hook (noun, verb) /hʊk/ LISTEN
A hook is a curved piece of metal or wood, used for holding something, and, in particular, the metal piece at the end of a fishing line. Figuratively, hook is any sort of trap and anything that catches someone’s attention. In boxing it is also a punch, or hit, with a bent elbow. To hook means ‘to curve like a hook’ or ‘to catch something with or as if with a hook’ and informally, it means ‘to steal something secretly.’
- Mike hung his coat on the hook.
- Abigail put bait on the hook and cast her fishing line into the water.
- The con men caught a lot of unsuspecting people on their hook.
- The advertising agency came up with a clever hook to get people interested in their product.
- The boxer floored his opponent with a powerful right hook.
- The river hooks to the left here.
- The angler hooked the fish.
- The thief hooked the wallet out of the man's pocket.
Words often used with hook
on the hook: figuratively, to be caught or ensnared by someone or something. Example: “Robert is a real smooth-talker and he’s certainly got Angela on the hook.”
off the hook: out of a difficult situation. Example: “The boss thought my mistake had been made by another employee who had already left the firm, which let me off the hook!”
hook up (slang): to become romantically involved with or have a brief sexual relationship with. Example: “Did you hear that Marie and Tony hooked up last week? I don’t think they have any plans to become a couple though!” “Jane and her husband hooked up in high school and they’ve been together ever since.” In the sexual sense, hook up can actually be very vague and can have a very range of meanings, from kissing to sexual intercourse.
by hook or by crook: by any means possible. Example: “This is a really difficult task, but I’m determined to succeed by hook or by crook.”
In pop culture
Captain Hook is the pirate captain in Peter Pan. You can see him in action in this clip from the Disney animated movie version of the book:
Did you know?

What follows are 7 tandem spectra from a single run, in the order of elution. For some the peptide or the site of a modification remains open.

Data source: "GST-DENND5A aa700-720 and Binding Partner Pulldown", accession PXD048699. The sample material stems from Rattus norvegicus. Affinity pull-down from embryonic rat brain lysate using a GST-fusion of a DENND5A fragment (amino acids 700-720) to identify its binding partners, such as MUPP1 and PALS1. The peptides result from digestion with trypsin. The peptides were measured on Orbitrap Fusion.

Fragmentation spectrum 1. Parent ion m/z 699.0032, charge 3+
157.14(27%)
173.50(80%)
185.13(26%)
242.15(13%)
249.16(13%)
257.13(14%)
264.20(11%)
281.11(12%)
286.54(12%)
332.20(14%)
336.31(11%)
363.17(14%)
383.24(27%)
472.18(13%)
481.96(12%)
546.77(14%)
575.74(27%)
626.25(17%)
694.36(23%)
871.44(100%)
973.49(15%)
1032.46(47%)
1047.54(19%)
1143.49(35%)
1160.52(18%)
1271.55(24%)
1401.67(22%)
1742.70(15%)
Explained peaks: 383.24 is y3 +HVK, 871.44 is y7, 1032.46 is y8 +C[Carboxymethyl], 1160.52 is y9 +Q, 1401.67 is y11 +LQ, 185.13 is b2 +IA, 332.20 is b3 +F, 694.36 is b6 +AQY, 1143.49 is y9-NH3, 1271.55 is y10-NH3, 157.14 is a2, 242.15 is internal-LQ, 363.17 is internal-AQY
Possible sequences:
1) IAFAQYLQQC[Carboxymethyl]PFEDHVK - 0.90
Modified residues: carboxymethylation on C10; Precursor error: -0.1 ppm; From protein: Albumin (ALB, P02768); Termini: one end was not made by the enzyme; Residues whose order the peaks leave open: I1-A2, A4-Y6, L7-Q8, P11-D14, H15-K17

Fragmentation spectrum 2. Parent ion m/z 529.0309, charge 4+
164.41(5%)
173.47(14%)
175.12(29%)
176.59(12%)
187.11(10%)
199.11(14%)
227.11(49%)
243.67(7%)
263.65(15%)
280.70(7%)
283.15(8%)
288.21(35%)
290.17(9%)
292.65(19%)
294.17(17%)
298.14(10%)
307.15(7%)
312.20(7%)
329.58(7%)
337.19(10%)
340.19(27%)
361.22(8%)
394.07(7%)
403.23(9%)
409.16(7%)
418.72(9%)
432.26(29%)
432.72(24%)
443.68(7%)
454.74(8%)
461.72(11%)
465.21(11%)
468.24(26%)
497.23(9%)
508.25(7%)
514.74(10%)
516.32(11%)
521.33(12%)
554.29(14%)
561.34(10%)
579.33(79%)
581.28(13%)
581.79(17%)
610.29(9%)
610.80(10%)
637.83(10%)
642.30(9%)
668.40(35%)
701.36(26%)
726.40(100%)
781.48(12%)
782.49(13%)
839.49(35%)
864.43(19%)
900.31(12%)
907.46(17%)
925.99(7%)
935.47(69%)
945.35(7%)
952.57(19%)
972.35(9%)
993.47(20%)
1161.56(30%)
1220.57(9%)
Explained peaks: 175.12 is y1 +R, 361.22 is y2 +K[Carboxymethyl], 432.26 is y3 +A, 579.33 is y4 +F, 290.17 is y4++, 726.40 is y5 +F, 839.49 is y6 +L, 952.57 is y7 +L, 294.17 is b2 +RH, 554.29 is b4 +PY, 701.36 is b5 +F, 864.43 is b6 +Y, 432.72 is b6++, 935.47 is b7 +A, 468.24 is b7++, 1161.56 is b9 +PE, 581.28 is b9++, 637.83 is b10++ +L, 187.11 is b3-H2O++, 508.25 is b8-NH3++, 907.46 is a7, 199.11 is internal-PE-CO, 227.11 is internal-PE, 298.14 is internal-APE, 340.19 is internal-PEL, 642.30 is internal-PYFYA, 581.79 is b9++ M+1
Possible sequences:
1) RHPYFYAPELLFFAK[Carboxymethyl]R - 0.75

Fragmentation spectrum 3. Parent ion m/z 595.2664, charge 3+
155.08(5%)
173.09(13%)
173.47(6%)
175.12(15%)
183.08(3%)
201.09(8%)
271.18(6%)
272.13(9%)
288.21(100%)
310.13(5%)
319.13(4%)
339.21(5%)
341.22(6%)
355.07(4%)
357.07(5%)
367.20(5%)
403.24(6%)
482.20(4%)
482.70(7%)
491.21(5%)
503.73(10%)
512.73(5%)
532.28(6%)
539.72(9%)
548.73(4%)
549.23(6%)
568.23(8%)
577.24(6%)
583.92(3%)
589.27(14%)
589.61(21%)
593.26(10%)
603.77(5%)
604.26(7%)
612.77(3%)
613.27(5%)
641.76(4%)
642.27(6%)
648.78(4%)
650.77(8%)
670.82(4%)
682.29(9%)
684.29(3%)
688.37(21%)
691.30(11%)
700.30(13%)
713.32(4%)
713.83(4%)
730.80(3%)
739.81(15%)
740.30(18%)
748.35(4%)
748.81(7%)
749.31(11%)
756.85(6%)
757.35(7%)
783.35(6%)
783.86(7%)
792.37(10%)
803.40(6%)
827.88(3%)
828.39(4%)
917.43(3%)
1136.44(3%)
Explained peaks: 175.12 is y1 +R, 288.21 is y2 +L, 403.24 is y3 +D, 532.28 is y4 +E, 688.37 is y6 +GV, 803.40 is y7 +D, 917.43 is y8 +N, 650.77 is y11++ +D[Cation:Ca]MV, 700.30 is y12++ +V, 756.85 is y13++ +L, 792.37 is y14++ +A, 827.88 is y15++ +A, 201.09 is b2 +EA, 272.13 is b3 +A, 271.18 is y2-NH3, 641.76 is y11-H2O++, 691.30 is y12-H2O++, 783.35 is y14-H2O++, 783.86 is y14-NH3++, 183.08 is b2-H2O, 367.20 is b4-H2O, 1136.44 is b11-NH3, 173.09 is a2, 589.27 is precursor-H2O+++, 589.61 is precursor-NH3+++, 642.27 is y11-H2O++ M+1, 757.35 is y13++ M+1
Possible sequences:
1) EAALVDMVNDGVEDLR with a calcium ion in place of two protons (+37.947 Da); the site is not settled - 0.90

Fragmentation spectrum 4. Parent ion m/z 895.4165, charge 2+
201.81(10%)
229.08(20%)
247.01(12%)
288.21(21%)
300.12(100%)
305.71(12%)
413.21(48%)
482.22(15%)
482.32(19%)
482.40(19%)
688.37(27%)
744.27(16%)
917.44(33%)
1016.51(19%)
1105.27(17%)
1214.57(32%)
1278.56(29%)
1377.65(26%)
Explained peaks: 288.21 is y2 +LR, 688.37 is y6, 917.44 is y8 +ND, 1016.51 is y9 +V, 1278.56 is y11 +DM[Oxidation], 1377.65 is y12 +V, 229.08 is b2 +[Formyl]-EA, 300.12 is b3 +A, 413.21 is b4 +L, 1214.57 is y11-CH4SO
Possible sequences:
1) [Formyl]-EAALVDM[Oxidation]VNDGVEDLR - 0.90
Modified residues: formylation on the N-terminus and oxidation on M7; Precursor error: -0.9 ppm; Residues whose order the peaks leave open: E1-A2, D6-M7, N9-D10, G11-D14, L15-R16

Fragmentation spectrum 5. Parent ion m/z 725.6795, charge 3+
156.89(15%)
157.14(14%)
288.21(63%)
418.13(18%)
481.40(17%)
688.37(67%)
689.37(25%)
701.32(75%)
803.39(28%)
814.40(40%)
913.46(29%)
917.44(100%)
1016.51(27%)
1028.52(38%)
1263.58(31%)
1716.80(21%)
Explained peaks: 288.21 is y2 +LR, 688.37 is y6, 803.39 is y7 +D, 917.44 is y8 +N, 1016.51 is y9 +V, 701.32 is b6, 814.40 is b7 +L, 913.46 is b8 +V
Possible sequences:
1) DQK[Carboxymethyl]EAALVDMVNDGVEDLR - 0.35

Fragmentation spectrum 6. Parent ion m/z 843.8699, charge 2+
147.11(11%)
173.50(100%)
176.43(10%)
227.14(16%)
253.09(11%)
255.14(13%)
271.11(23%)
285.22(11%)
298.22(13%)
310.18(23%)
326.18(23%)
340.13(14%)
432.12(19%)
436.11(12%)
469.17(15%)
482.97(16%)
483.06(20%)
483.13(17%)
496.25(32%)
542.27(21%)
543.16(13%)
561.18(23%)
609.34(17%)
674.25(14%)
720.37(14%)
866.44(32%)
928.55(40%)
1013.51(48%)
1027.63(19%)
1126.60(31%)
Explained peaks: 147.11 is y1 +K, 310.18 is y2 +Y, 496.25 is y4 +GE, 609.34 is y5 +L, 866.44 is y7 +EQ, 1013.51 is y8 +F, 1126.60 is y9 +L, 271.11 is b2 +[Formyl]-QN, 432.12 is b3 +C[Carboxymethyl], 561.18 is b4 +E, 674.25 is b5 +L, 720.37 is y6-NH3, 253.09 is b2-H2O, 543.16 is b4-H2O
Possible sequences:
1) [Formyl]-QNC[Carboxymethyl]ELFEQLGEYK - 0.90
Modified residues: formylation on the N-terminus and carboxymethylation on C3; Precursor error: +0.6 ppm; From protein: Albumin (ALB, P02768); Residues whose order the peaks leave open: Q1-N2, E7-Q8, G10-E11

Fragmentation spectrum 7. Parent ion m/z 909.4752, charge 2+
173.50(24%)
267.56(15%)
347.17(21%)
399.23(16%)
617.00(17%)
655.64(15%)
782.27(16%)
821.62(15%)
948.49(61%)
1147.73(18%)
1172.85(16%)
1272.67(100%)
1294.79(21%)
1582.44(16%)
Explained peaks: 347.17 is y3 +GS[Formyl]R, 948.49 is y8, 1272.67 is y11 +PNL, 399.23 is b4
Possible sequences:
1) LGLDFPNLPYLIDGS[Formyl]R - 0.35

As a verb, usually used in the passive, hook can also mean ‘to make someone addicted to drugs’ or, by extension, it can refer to any other thing or activity that someone enjoys to an extent that other people might think is excessive. Example: “The dealer hooked Anne on heroin.” “Simon is hooked on that new TV show; he can’t stop watching it and when he’s not watching it, he’s talking about it!”
Hook, meaning ‘a bent piece of metal or other material used to catch or hold something,’ dates back to before the year 900, as the Old English noun hoc (Middle English hoke). It is probably related to another Old English word, haca (bolt), and can be traced back to the Proto-Germanic hokaz or hakan and the Proto-Indo-European root keg– (hook or tooth). Hook is related to the Old Frisian hok and the Middle Dutch hoek (a hook), the Dutch haak (a hook, angle, corner or projecting piece of land) and the German Haken (hook), as well as the Russian kogot (claw) and the English words hack, hake and heckle. The figurative sense, ‘something that catches or ensnares,’ first appeared in the early 15th century, while the meaning ‘a projecting piece of land’ has been used since the mid-17th century, probably reinforced by the Dutch word, which already had that sense. The boxing sense is from the late 19th century. The expression by hook or by crook was first used in the late 14th century, and was probably a reference to the tools used by professional thieves. The verb, meaning ‘to bend like a hook,’ comes from the noun, and dates back to around the year 1200. The transitive form (to bend something like a hook) appeared in the early 15th century. The more specific sense, ‘to catch something (usually a fish) with a hook’ dates back to around the year 1300, while ‘to fasten with hooks’ is from the early 17th century. The figurative sense, ‘to trap or catch using tricks,’ was first used around the year 1800.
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